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Context, reception, and the study of great thinkers in international relations

  • Claire Vergerio (a1)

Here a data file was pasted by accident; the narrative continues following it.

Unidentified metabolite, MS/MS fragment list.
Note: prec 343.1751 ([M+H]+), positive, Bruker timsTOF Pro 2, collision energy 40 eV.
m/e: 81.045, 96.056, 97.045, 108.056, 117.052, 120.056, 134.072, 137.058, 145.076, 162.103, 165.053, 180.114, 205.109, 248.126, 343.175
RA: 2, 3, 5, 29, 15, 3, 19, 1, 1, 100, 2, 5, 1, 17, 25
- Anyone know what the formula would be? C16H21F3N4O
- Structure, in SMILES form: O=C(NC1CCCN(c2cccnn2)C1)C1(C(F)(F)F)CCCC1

While the discipline of International Relations (IR) has a long tradition of celebrating ‘great thinkers’ and appropriating their ideas for contemporary theories, it has rarely accounted for how these authors came to be seen as ‘great’ in the first place. This is at least partly a corollary of the discipline’s long-standing aversion to methodological reflection in its engagement with intellectual history, and it echoes IR’s infamous tendency to misportray these great thinkers’ ideas more broadly. Drawing on existing attempts to import the methodological insights of historians of political thought into IR, this article puts forward a unified approach to the study of great thinkers in IR that combines the tenets of so-called ‘Cambridge School’ contextualism with those of what broadly falls under the label of reception theory. I make the case for the possibility of developing a coherent methodology through the combination of what is often seen as separate strands of intellectual history, and for the value of such an approach in IR. In doing so, the article ultimately offers a more rigorous methodology for engaging with the thought of great thinkers in IR, for analyzing the way a specific author’s ideas come to have an impact in practice, and for assessing the extent to which these ideas are distorted in the process.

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